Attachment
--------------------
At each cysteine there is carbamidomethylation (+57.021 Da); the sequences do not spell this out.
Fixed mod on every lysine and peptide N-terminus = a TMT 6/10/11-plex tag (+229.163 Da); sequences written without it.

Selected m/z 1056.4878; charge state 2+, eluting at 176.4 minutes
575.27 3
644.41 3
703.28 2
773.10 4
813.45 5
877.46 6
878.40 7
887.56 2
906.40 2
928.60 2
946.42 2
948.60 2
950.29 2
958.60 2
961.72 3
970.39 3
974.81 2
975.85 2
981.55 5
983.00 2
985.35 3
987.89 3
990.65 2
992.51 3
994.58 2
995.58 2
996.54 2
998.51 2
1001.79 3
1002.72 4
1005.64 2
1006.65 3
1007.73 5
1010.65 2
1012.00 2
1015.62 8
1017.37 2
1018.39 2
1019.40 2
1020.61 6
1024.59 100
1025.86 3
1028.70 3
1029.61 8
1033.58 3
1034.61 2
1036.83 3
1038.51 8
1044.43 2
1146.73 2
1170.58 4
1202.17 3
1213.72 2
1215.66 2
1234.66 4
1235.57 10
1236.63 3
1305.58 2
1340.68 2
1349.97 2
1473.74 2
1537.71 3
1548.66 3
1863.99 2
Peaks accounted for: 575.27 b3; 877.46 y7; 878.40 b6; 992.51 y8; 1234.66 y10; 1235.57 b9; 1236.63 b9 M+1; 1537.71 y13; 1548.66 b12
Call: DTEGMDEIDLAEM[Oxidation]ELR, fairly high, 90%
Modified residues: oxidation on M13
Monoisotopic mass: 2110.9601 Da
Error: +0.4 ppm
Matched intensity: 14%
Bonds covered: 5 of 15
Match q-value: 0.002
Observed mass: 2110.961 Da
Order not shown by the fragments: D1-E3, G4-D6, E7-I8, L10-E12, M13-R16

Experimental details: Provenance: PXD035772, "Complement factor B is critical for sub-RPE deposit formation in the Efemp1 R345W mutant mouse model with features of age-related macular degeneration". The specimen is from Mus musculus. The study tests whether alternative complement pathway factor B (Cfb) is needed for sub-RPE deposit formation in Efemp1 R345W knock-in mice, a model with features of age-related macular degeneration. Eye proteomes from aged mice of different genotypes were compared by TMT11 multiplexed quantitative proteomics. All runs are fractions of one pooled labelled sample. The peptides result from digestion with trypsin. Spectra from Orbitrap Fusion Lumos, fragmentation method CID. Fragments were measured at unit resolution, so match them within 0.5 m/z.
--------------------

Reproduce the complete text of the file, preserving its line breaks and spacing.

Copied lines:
At each cysteine there is carbamidomethylation (+57.021 Da); the sequences do not spell this out.
Fixed mod on every lysine and peptide N-terminus = a TMT 6/10/11-plex tag (+229.163 Da); sequences written without it.

Selected m/z 1056.4878; charge state 2+, eluting at 176.4 minutes
575.27 3
644.41 3
703.28 2
773.10 4
813.45 5
877.46 6
878.40 7
887.56 2
906.40 2
928.60 2
946.42 2
948.60 2
950.29 2
958.60 2
961.72 3
970.39 3
974.81 2
975.85 2
981.55 5
983.00 2
985.35 3
987.89 3
990.65 2
992.51 3
994.58 2
995.58 2
996.54 2
998.51 2
1001.79 3
1002.72 4
1005.64 2
1006.65 3
1007.73 5
1010.65 2
1012.00 2
1015.62 8
1017.37 2
1018.39 2
1019.40 2
1020.61 6
1024.59 100
1025.86 3
1028.70 3
1029.61 8
1033.58 3
1034.61 2
1036.83 3
1038.51 8
1044.43 2
1146.73 2
1170.58 4
1202.17 3
1213.72 2
1215.66 2
1234.66 4
1235.57 10
1236.63 3
1305.58 2
1340.68 2
1349.97 2
1473.74 2
1537.71 3
1548.66 3
1863.99 2
Peaks accounted for: 575.27 b3; 877.46 y7; 878.40 b6; 992.51 y8; 1234.66 y10; 1235.57 b9; 1236.63 b9 M+1; 1537.71 y13; 1548.66 b12
Call: DTEGMDEIDLAEM[Oxidation]ELR, fairly high, 90%
Modified residues: oxidation on M13
Monoisotopic mass: 2110.9601 Da
Error: +0.4 ppm
Matched intensity: 14%
Bonds covered: 5 of 15
Match q-value: 0.002
Observed mass: 2110.961 Da
Order not shown by the fragments: D1-E3, G4-D6, E7-I8, L10-E12, M13-R16

Experimental details: Provenance: PXD035772, "Complement factor B is critical for sub-RPE deposit formation in the Efemp1 R345W mutant mouse model with features of age-related macular degeneration". The specimen is from Mus musculus. The study tests whether alternative complement pathway factor B (Cfb) is needed for sub-RPE deposit formation in Efemp1 R345W knock-in mice, a model with features of age-related macular degeneration. Eye proteomes from aged mice of different genotypes were compared by TMT11 multiplexed quantitative proteomics. All runs are fractions of one pooled labelled sample. The peptides result from digestion with trypsin. Spectra from Orbitrap Fusion Lumos, fragmentation method CID. Fragments were measured at unit resolution, so match them within 0.5 m/z.